Kate: So, you’ve stated that ecosocialism is the only solution to the crises that our society is facing. Can you walk me through how you would define the term “ecosocialism?”

Meryam: Ecosocialism, at its simplest, is the recognition that the root cause of the climate crisis is the runaway greed and overconsumption that capitalism promotes. A company’s sole goal, whether it is an oil company or in Big Pharma, is to maximize profit by any means necessary, and this means cutting corners, basically — so, it means jeopardizing the safety of workers, it means continuing to ravage the environment when scientists have been saying that we are heading to an apocalypse if we don’t dramatically change our ways. And policy creation under ecosocialist principles is guided by compassion and sustainability, and the goal is to put money in the average person’s pocket, not to help the richest Canadians buy their third yacht. [laughs] Basically, it guarantees dignity and security for every citizen, you know —

Kate: Mhm.

Meryam: — and ensures that no worker is left behind while we save the planet and we transition our economy to decarbonized. And, also, we need everybody on board to fight climate change. Someone living in misery might care about our future on this planet, but won’t necessarily have the capacity to participate in this battle, and the climate and ecological crisis is the biggest social justice issue of our time, and we need to make sure that nobody’s left behind.

Kate: So, one of the things you alluded to a little earlier in this interview is that the Green Party has not historically been a party of labour, or even, really, a party of left-wing ideas. The BC Greens, for example, recently stalled a minimum wage increase.

Meryam: Mhm.

Kate: And, furthermore, the language of environmentalism and sustainability, it often works to avoid politics or to depoliticize what are really, inherently, political issues rather than engaging in political conflict. Last year, Elizabeth May used the language of “transcending left- and right-wing politics.”

Meryam: Mhm.

Kate: How would your leadership of the Green Party tackle these problems and this kind of language and ideology?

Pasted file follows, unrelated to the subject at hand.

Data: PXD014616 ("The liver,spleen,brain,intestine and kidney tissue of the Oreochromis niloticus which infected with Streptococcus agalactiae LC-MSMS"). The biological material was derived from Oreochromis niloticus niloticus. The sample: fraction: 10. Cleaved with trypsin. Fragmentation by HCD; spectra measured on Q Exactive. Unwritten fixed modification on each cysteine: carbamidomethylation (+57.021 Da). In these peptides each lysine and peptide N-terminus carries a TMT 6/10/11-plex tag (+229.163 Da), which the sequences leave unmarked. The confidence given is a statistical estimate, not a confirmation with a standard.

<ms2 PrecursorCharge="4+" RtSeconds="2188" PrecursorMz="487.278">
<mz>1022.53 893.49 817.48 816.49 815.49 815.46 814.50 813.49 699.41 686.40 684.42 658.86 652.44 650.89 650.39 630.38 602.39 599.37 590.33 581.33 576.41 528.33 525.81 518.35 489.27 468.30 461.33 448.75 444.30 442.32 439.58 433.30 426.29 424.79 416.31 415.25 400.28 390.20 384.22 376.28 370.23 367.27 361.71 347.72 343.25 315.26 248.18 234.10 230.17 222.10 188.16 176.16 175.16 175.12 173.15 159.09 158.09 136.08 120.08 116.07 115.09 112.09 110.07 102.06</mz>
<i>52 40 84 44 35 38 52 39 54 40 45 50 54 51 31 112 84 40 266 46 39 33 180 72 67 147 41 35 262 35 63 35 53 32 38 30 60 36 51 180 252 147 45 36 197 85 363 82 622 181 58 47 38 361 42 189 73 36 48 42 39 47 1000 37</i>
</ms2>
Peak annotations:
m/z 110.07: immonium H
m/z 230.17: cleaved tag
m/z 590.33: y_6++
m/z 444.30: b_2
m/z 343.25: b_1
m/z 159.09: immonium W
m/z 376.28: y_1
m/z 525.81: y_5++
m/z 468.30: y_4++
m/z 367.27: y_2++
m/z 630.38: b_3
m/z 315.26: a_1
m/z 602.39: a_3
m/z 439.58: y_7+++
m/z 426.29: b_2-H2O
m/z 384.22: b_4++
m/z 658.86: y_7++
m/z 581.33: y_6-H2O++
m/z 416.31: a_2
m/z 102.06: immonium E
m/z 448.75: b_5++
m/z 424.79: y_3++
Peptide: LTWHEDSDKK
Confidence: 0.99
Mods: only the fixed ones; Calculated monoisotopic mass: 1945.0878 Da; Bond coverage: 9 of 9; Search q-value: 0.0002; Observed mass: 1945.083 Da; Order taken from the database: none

Meryam: Mhm, mhm. First of all, what’s very important to mention is: the Green Party of Canada is not linked to provincial Green Parties in comparison with the NDP, who has the membership of provincial NDP as part of their own membership. So, where we’re completely separated from one another — and it’s true; the environment shouldn’t be a political issue. The complete destruction of our planet shouldn’t be political. However, it is the other parties who have insisted on making it that way; the Conservatives would like to bury their heads in the sand and pretend that climate change isn’t real, the Liberals would like to do the same because it would affect their wealthy friends, and even the NDP, sadly, is not immune from ignoring the severity of the crisis for the sake of their political allies. And all you need to do is look at their unwillingness to come out against the LNG projects in BC and Alberta. So, it’s true that the Green Party recognizes that there is a need for immediate action on climate, and I believe that our priority is the only one that is credible on the climate crisis. And I understand the criticism of the anti-left-wing messaging, because, in their head, for a lot of Greens, we are not supposed to be on the political spectrum; but for most Canadians, it’s very important, and the messaging is. And I believe the slogan during the last election was not right, because if we look at our policies, the ones that are voted by the grassroots, we are the most progressive on most issues. We need to change our messaging in the future. So, since the start of our campaign, we made it a priority for us to bring in new people into the party; so, young people, labour activists, bold, fresh voices, people that are old members of the NDP, people that were not involved in politics, to complement those already in the party who recognized the natural alliance of labour and environmentalism. They come together. I do not see them apart. It’s true that we haven’t been good in our messaging, and the platform that has been presented in the past, during elections, does not represent what are the policies that have been voted by the membership. And, with me as a leader, I will make sure that our grassroots policies, and the grassroots decisions, are respected.